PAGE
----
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  Why scentists/plant collectors ---- ad nauseatum :-)
From: "Julius Boos" ju-bo at email.msn.com> on 2001.07.10 at 21:19:36(7013)
Hello all!

I have resisted the HORRIBLE urge to comment on this topic which has gone on
for way too long about a very simple thing, the rules that scientists MUST
follow when naming life forms---come on guys, love it or leave it! If you
folks don`t like the scientific name of a plant, or a correction that
taxonomists MUST make when an error is encountered after new research has
brought a good and pertinant point to light which may necessitate a change
(as in the recent placement of Sauromatum into Typhonium, a really great
article IF you have followed and can understand the VERY clear reasons given
for the change) then you can continue calling it Sauromatum (or even 'John')
if you so choose, but don`t be offended when people try to correct you or
even laugh at you!
Rules are there for a purpose, and they work, so if you can`t abide by them,
then dont, but please do not make light of or make derisive remarks or
belittle the work of dedicated and qualified scientists who labor to make
the world a little more organuised in SOME of our eyes---grow them, love
them, give them whatever names you please (even name one 'George'), and
leave well alone!

Sorry to disagree, Steve, but I personally find the the naming system does a
great job, not perfect by a LONG stretch, but this generally is due to
someone`s error, NOT the system itself---it has worked for a while, and
continues to work today, and is getting better as more dedicated folk like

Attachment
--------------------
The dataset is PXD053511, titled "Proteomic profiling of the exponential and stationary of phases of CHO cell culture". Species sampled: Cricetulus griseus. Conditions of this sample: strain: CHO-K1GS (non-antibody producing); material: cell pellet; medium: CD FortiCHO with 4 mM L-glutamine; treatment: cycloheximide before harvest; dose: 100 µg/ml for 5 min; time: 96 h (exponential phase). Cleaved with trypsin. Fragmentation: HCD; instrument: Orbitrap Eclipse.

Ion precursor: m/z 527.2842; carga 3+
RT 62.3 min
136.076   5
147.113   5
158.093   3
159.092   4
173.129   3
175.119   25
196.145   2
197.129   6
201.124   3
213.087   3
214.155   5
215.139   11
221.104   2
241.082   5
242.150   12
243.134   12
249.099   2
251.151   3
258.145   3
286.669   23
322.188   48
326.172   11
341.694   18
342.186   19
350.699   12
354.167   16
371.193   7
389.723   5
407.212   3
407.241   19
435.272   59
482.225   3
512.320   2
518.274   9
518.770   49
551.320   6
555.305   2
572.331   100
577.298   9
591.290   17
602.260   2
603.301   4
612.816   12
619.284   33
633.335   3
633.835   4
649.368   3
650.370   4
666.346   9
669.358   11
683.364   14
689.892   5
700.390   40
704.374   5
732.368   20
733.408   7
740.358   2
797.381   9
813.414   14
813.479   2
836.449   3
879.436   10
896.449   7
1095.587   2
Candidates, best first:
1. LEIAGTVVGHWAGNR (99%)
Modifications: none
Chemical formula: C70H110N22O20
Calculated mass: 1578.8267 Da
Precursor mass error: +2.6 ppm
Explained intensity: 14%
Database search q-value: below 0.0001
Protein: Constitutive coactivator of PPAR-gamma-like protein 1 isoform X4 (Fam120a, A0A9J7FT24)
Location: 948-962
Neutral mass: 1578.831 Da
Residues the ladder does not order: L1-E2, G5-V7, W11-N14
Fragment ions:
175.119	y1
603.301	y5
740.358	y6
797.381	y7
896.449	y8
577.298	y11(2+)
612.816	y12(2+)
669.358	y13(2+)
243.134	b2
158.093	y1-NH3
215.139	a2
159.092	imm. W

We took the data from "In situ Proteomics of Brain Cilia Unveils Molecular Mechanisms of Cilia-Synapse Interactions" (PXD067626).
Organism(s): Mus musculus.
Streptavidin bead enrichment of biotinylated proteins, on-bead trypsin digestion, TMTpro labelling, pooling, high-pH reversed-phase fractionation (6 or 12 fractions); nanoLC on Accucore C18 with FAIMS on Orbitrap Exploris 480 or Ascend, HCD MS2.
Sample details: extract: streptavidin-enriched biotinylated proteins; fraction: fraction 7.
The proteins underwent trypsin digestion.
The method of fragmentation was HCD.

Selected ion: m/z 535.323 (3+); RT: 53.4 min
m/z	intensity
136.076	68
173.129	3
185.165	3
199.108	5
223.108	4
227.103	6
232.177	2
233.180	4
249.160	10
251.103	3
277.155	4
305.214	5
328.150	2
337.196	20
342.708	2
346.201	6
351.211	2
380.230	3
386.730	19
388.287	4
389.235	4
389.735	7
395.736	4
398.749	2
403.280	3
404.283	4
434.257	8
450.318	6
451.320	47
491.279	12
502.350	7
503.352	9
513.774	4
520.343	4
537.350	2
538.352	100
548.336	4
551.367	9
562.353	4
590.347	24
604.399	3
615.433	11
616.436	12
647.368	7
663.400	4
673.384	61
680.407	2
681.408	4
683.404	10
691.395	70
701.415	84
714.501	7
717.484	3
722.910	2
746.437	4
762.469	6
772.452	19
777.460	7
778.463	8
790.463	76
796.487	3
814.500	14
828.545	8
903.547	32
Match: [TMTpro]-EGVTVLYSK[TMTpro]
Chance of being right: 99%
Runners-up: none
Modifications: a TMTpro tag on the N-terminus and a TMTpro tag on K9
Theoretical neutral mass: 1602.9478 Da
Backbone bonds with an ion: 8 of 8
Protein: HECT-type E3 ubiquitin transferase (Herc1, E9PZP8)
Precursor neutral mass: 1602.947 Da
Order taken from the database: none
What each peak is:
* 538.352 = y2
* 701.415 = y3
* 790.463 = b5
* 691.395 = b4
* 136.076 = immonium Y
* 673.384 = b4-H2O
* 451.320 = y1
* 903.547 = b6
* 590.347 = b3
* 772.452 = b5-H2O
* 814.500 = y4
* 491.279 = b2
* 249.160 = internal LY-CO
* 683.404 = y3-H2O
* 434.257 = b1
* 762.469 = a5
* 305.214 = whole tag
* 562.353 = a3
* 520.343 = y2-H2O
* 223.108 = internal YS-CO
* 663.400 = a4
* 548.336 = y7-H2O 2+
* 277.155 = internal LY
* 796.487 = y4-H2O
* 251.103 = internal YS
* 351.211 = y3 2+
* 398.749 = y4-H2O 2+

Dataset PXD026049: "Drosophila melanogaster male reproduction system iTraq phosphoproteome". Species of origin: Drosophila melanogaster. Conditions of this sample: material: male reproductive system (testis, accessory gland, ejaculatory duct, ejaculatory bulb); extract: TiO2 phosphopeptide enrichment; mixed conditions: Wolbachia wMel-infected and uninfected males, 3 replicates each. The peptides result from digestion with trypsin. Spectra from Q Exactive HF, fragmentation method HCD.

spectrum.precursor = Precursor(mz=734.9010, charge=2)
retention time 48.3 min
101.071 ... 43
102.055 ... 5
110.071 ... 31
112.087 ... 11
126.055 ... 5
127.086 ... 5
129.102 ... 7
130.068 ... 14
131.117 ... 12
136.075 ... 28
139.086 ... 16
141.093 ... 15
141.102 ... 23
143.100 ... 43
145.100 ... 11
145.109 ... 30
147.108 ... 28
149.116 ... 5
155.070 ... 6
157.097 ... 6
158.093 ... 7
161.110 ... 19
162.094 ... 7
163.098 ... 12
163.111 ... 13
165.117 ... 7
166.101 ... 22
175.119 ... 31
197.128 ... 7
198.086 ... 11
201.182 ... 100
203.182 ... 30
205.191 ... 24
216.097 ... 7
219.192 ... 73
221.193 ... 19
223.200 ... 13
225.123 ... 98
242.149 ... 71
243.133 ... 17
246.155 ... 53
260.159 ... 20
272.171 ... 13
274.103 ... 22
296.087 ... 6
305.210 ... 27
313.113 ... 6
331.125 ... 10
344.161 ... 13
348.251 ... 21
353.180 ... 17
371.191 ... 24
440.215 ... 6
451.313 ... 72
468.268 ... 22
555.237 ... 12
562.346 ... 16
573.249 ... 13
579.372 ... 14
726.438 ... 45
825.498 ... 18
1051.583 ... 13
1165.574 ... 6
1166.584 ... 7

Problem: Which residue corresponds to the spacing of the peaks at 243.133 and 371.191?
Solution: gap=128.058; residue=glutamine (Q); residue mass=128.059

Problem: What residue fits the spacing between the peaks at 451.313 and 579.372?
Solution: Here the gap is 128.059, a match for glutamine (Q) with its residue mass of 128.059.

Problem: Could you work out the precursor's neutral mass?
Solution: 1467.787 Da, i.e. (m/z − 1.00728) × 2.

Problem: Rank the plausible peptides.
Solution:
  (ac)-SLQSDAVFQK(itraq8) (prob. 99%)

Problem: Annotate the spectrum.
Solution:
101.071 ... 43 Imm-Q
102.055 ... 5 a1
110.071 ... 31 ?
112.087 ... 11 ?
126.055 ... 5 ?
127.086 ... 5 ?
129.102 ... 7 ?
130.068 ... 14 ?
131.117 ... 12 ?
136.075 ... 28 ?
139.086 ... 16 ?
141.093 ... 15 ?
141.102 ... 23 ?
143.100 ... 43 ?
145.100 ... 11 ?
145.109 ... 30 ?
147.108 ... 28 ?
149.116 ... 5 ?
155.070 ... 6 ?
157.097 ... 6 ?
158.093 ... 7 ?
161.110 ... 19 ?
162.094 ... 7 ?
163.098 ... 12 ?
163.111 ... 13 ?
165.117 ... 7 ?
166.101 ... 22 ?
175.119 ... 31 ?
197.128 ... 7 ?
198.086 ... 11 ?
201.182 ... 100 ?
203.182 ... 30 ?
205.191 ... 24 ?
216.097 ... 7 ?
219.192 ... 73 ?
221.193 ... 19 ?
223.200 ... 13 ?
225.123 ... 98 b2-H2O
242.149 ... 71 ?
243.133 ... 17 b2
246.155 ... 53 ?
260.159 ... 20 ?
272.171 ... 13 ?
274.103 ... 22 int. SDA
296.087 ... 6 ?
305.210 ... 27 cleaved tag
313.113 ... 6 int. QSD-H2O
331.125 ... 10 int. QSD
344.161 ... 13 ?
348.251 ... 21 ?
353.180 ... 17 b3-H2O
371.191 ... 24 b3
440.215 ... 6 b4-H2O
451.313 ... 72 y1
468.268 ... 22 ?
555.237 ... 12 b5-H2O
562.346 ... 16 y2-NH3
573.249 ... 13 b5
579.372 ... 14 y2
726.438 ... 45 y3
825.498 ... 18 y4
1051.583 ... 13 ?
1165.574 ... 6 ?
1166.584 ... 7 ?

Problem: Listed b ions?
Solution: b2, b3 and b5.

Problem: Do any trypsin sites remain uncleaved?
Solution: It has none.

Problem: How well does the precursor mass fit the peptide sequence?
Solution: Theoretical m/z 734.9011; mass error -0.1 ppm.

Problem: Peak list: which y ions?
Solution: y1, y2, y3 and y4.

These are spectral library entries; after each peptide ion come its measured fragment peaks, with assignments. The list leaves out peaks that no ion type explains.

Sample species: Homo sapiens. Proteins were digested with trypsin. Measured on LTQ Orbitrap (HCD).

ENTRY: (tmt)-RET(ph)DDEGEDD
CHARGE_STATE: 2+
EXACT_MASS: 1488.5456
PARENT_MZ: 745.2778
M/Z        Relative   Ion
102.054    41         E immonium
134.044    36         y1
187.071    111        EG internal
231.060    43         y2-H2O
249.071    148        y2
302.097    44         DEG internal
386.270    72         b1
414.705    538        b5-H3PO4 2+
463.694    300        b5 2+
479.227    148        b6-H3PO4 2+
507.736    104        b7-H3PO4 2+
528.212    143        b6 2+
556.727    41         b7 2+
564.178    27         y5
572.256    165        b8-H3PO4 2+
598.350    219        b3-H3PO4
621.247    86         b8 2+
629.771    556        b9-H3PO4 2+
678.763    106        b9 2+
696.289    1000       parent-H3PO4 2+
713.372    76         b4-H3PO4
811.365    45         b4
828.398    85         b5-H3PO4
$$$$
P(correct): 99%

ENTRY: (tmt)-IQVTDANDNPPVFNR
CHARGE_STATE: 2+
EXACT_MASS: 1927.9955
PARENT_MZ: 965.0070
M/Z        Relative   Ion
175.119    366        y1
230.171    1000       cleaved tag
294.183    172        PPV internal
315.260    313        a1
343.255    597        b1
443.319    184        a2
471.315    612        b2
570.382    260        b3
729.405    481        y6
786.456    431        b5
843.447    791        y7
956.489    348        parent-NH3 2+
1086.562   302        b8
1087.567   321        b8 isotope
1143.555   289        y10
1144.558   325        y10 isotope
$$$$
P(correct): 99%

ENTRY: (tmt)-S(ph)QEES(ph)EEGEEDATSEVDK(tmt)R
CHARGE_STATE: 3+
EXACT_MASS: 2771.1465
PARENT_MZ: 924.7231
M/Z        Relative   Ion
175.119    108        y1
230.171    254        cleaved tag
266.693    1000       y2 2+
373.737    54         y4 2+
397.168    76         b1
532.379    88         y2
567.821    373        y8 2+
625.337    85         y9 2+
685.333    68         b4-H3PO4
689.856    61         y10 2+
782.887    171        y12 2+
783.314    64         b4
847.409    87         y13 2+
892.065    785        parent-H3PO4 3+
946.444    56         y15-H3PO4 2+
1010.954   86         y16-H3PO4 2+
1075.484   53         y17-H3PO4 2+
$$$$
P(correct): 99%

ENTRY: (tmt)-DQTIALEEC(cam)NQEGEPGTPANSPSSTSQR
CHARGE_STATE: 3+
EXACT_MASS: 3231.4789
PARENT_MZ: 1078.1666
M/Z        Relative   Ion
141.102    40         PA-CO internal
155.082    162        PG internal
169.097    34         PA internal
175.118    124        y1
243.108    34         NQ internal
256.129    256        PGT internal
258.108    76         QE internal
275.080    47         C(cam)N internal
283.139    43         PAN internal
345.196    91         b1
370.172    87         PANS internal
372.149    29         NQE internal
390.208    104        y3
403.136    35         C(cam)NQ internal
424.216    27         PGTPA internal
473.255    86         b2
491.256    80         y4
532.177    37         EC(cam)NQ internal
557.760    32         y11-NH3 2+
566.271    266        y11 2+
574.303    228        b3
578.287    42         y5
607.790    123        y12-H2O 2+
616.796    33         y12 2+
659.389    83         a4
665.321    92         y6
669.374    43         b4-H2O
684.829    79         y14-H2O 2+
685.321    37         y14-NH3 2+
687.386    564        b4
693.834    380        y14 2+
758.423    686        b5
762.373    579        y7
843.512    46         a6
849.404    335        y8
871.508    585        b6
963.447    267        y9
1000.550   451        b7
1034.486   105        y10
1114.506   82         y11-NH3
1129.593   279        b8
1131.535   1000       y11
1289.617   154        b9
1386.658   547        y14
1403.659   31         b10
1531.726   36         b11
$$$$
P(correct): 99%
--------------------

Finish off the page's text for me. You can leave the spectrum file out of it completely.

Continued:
Tom, Pete, Simon, Josef, Wilbert, Eduardo and many others strive to and make
our knowledge of plant relationships a tad better every year!
Changes in ANY system is inevitable as knowledge is gained on any given
subject on a daily basis, nothing is 'fixed' forever.

Sorry to once more bore some.


From: "Horak, David" davidhorak at bbg.org> on 2001.07.13 at 12:49:52(7033)
I agree Julius. To reiterate what has been pointed out previously, if you
think binomial nomenclature can be confusing and frustrating with "name
changes" and so forth, relying on common names would be a nightmare. Aroids
are not my principle botanical interest, orchids are. In the Orchidaceae
there are so many different species (and hybrids) known as the "Butterfly
Orchid" or the "Bumblebee Orchid" from around the world knowing which genus,
much less species, someone is referring to can be very difficult. In many
cases species are so superficially similar to each other that
differentiation is difficult for the expert much less the layperson. A
common name serves only to clump rather than clarify. Additionally, the same
common names frequently have been applied to species from very different
plants in different families from all over the world. The obverse is also
true some plants with wide distributions have several common names depending
on locality. Certainly, within the Orchidaceae with 20 some thousand plus
species and well over 100,000 registered hybrids, a common name rarely helps
to clarify which plant is being described or discussed. In my experience the
idea that the common person just wants a pretty plant with a simple name is
not generally accurate. I find that when people are just beginning to
develop an interest in plants for the garden or windowsill a common name is
easier and less formidable but as they get into it or acquire more plants,
they want to know the latin names.

Of course there are plenty of problems with the latin binomial system and
its ability to reflect species variation and complexes, etc. but be thankful
there is a system, rules and a process. For a somewhat more entertaining
view of taxonomy and names check out the following link.


Dave Horak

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